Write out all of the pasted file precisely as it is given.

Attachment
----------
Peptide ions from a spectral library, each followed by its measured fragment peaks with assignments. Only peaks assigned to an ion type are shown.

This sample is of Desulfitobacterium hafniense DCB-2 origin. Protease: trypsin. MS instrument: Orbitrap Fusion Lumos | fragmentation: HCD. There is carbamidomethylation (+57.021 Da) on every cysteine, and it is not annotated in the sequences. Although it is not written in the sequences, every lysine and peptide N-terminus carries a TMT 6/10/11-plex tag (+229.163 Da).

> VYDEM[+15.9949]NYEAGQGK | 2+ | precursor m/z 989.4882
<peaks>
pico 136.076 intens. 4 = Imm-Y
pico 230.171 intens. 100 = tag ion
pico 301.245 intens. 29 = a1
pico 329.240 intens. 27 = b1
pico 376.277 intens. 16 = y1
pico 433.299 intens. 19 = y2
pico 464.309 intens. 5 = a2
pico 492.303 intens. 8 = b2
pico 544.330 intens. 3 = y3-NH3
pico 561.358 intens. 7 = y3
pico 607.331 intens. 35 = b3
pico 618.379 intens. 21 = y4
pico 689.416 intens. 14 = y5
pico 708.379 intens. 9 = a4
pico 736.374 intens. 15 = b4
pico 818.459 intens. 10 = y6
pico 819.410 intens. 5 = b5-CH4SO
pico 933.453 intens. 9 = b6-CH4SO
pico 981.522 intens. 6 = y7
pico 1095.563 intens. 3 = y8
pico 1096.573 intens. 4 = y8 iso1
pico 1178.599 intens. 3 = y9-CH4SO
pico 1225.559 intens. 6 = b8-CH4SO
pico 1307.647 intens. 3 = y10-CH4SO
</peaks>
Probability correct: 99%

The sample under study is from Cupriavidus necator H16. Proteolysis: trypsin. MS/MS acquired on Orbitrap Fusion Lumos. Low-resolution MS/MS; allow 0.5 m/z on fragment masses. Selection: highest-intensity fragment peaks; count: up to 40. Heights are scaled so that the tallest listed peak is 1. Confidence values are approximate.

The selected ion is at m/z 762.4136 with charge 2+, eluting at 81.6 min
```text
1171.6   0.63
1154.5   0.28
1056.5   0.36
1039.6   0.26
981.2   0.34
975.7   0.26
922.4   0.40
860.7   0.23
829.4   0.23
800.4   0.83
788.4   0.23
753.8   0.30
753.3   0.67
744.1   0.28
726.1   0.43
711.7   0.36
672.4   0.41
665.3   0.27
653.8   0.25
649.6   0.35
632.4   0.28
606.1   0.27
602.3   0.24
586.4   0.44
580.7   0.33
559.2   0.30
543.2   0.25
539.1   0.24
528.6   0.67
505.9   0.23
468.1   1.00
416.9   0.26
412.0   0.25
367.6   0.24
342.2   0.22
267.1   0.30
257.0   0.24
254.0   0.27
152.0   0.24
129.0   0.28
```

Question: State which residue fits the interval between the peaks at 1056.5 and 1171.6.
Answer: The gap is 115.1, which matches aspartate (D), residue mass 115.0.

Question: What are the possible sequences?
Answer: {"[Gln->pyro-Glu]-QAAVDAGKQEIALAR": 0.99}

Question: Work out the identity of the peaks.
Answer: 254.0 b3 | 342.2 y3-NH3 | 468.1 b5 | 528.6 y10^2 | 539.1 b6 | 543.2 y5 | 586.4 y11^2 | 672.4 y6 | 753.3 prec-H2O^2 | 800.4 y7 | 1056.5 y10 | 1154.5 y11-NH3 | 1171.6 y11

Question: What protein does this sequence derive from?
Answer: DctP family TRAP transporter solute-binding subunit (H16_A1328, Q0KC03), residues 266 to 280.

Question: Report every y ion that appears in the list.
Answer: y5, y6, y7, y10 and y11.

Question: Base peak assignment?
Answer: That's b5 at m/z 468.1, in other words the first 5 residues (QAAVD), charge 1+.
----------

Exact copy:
Peptide ions from a spectral library, each followed by its measured fragment peaks with assignments. Only peaks assigned to an ion type are shown.

This sample is of Desulfitobacterium hafniense DCB-2 origin. Protease: trypsin. MS instrument: Orbitrap Fusion Lumos | fragmentation: HCD. There is carbamidomethylation (+57.021 Da) on every cysteine, and it is not annotated in the sequences. Although it is not written in the sequences, every lysine and peptide N-terminus carries a TMT 6/10/11-plex tag (+229.163 Da).

> VYDEM[+15.9949]NYEAGQGK | 2+ | precursor m/z 989.4882
<peaks>
pico 136.076 intens. 4 = Imm-Y
pico 230.171 intens. 100 = tag ion
pico 301.245 intens. 29 = a1
pico 329.240 intens. 27 = b1
pico 376.277 intens. 16 = y1
pico 433.299 intens. 19 = y2
pico 464.309 intens. 5 = a2
pico 492.303 intens. 8 = b2
pico 544.330 intens. 3 = y3-NH3
pico 561.358 intens. 7 = y3
pico 607.331 intens. 35 = b3
pico 618.379 intens. 21 = y4
pico 689.416 intens. 14 = y5
pico 708.379 intens. 9 = a4
pico 736.374 intens. 15 = b4
pico 818.459 intens. 10 = y6
pico 819.410 intens. 5 = b5-CH4SO
pico 933.453 intens. 9 = b6-CH4SO
pico 981.522 intens. 6 = y7
pico 1095.563 intens. 3 = y8
pico 1096.573 intens. 4 = y8 iso1
pico 1178.599 intens. 3 = y9-CH4SO
pico 1225.559 intens. 6 = b8-CH4SO
pico 1307.647 intens. 3 = y10-CH4SO
</peaks>
Probability correct: 99%

The sample under study is from Cupriavidus necator H16. Proteolysis: trypsin. MS/MS acquired on Orbitrap Fusion Lumos. Low-resolution MS/MS; allow 0.5 m/z on fragment masses. Selection: highest-intensity fragment peaks; count: up to 40. Heights are scaled so that the tallest listed peak is 1. Confidence values are approximate.

The selected ion is at m/z 762.4136 with charge 2+, eluting at 81.6 min
```text
1171.6   0.63
1154.5   0.28
1056.5   0.36
1039.6   0.26
981.2   0.34
975.7   0.26
922.4   0.40
860.7   0.23
829.4   0.23
800.4   0.83
788.4   0.23
753.8   0.30
753.3   0.67
744.1   0.28
726.1   0.43
711.7   0.36
672.4   0.41
665.3   0.27
653.8   0.25
649.6   0.35
632.4   0.28
606.1   0.27
602.3   0.24
586.4   0.44
580.7   0.33
559.2   0.30
543.2   0.25
539.1   0.24
528.6   0.67
505.9   0.23
468.1   1.00
416.9   0.26
412.0   0.25
367.6   0.24
342.2   0.22
267.1   0.30
257.0   0.24
254.0   0.27
152.0   0.24
129.0   0.28
```

Question: State which residue fits the interval between the peaks at 1056.5 and 1171.6.
Answer: The gap is 115.1, which matches aspartate (D), residue mass 115.0.

Question: What are the possible sequences?
Answer: {"[Gln->pyro-Glu]-QAAVDAGKQEIALAR": 0.99}

Question: Work out the identity of the peaks.
Answer: 254.0 b3 | 342.2 y3-NH3 | 468.1 b5 | 528.6 y10^2 | 539.1 b6 | 543.2 y5 | 586.4 y11^2 | 672.4 y6 | 753.3 prec-H2O^2 | 800.4 y7 | 1056.5 y10 | 1154.5 y11-NH3 | 1171.6 y11

Question: What protein does this sequence derive from?
Answer: DctP family TRAP transporter solute-binding subunit (H16_A1328, Q0KC03), residues 266 to 280.

Question: Report every y ion that appears in the list.
Answer: y5, y6, y7, y10 and y11.

Question: Base peak assignment?
Answer: That's b5 at m/z 468.1, in other words the first 5 residues (QAAVD), charge 1+.